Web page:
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Page 479 Contact hypothesis. See Intergroup relations Content area learning, 44-45, 63-71, 73-74, 345 multiple forms of knowledge, 68-69 prior knowledge, 69-71 subject matter specificity, 65-68 Content-based ESL learning, 3, 5-6, 19-20, 139 Content bias, 115 Content standards. See Standards-based reform movement Contextual factors, 7, 16, 86-91, 100, 102-103, 172-173, 290, 303. See also Familial influence on learning; School characteristics influencing learning; Socioeconomic factor Contextual inferences, 36, 62 Control groups, 150-151, 188 Cooperation, 10. See also Effective practices Cooperative Integrated Reading and Composition (CIRC), 180-182, 256-257 Cooperative learning, 95-97. See also Intergroup relations Coordination, 10, 294-295, 324-325, 327-330. See also Effective practices Council of Chief State School Officers (CCSSO), 120, 126, 278, 282-283, 286-287, 294-295, 324 CREDE. See Center for Research on Education, Diversity, and Excellence CRESPAR. See Center for Research on the Education of Students Placed at Risk CTBS. See Comprehensive Test of Basic Skills Cultural bias, 115 Cultural mismatches, 87, 91, 267 Cultural sensitivity, teaching, 120, 183-184. See also Effective practices Culture-fair assessment, 124 Current Population Survey, 19, 289 Curriculum interventions. See Intergroup relations D David and Lucile Packard Foundation, 402, 455-456 Decontextualized skills measurement, 118 Demographics, 289-290, 303 changing, 6, 13, 252-253, 394 Dillingham Commission, 366 Disabled English-language learners, 7, 124-125, 349 preparing teachers for, 7, 124-125, 269-270 Discourse, rules of, 56-57 Diversity in society. See Multiculturalism Drop-out rates, 92. See also English-language learners E Early childhood education and development, 7-8, 353 Early Childhood Longitudinal Study, 288-289, 301 Eclectic teaching approach, 59 Economic productivity and education, 291, 304 Educational history of parents. See Familial influence on learning Educational outcomes for English-language learners, 7, 21-23, 59-60, 170, 291, 304. See also Assessment, student Educational Testing Service, 120 Education Resources Information Center (ERIC), 166n, 318 Education statistics. See National education statistics Effective Approaches to In-Service Staff Development, 377 Effective practices, 7-8, 162-249 articulation and coordination within and between schools, 175-176 balanced curriculum, 178-179 customized learning environment, 174-175, 193-194 explicit skills instruction, 179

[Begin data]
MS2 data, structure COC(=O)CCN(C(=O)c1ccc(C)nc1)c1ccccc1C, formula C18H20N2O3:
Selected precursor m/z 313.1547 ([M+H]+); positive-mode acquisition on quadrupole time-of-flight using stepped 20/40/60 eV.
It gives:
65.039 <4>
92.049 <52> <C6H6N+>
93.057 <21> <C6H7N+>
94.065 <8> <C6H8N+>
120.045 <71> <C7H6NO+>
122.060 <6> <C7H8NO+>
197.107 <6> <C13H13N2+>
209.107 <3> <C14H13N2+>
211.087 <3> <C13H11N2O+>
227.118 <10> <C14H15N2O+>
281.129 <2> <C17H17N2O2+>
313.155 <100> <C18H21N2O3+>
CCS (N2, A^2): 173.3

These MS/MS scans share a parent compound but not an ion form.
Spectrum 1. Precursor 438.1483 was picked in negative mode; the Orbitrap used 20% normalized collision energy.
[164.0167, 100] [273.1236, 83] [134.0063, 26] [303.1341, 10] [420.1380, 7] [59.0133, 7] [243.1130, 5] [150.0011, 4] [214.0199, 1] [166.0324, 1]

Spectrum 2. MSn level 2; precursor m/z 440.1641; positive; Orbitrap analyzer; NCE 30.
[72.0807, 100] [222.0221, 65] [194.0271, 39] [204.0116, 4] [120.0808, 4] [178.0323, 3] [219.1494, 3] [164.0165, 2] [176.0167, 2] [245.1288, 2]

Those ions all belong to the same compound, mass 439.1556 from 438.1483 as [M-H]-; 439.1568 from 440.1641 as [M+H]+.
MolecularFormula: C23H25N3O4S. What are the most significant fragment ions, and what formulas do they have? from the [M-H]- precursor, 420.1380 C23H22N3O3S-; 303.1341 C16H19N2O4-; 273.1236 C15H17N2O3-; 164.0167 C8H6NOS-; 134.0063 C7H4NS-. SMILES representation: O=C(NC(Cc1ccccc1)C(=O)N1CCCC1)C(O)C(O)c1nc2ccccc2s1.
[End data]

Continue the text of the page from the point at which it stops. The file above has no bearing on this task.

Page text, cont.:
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Page 480 home and parent involvement, 184-185, 194-195 instructional strategies that enhance understanding, 180-181 native language and culture, use of, 176-178 opportunities for practice, 181-182 school leadership, 173-174 staff development, 183-184 student assessment, systematic, 182-183 student-directed activities, opportunities for, 179-180 supportive school-wide climate, 172-173 Effective schools research design, 164, 167-168, 185-186, 189-191, 198-205 problems with, 186 Elementary and Secondary Education Act. See Hawkins-Stafford Elementary and Secondary Education Act Embedded assessment, 123 English as a second language (ESL), 14, 19-20, 139, 369-370 English for Speakers of Other Languages (ESOL) Inservice Project, 261-263, 266 English-language acquisition, 6 optimal instruction for, 72 English-language learners, 1n, 2-10, 15, 295, 373 academic achievement of, 22 with disabilities (See Disabled English-language learners) drop-out rates for, 22 effects on content area teachers, 74 evaluating work of, 119-120 excluded from federally funded research, 8, 292-293, 332-333 geographical distribution of, 18 grade levels of, 18, 192 identifying (See Assessment, student) English-language proficiency assessing (See Assessment, student)components of, 44 English-only school environment, 13 Enriched instructional context, 14 Enrollment. See Placement eligibility Entrance procedures. See Placement eligibility Epistemological differences among subject matters, 67-68, 74 Equity, advocates for, as a constituency, 7, 350-351 ERIC. See Education Resources Information Center ESL. See English as a second language ESOL. See English for Speakers of Other Languages (ESOL) Inservice Project Ethnic background, 7 low social status accorded to certain groups, 16, 101-102 Ethnic group interrelationships. See Intergroup relations Evaluation. See Assessment, student; Programs for English-language learners, evaluation of Exit criteria, 114, 116n F Familial influence on learning, 3, 6. See also Effective practices family stress, 16 literacy practices in the home, 55, 60, 103 parental involvement in children's school learning, 99-101 parents' level of formal education, 1, 13, 19, 23 First-language. See also Native language grammar training in, 38 proficiency in, 56-57, 71-73 Ford Foundation, 367, 401, 458-459 Foreign-language advocates as a constituency, 7, 351 Funding. See Research on English-language learners, funding for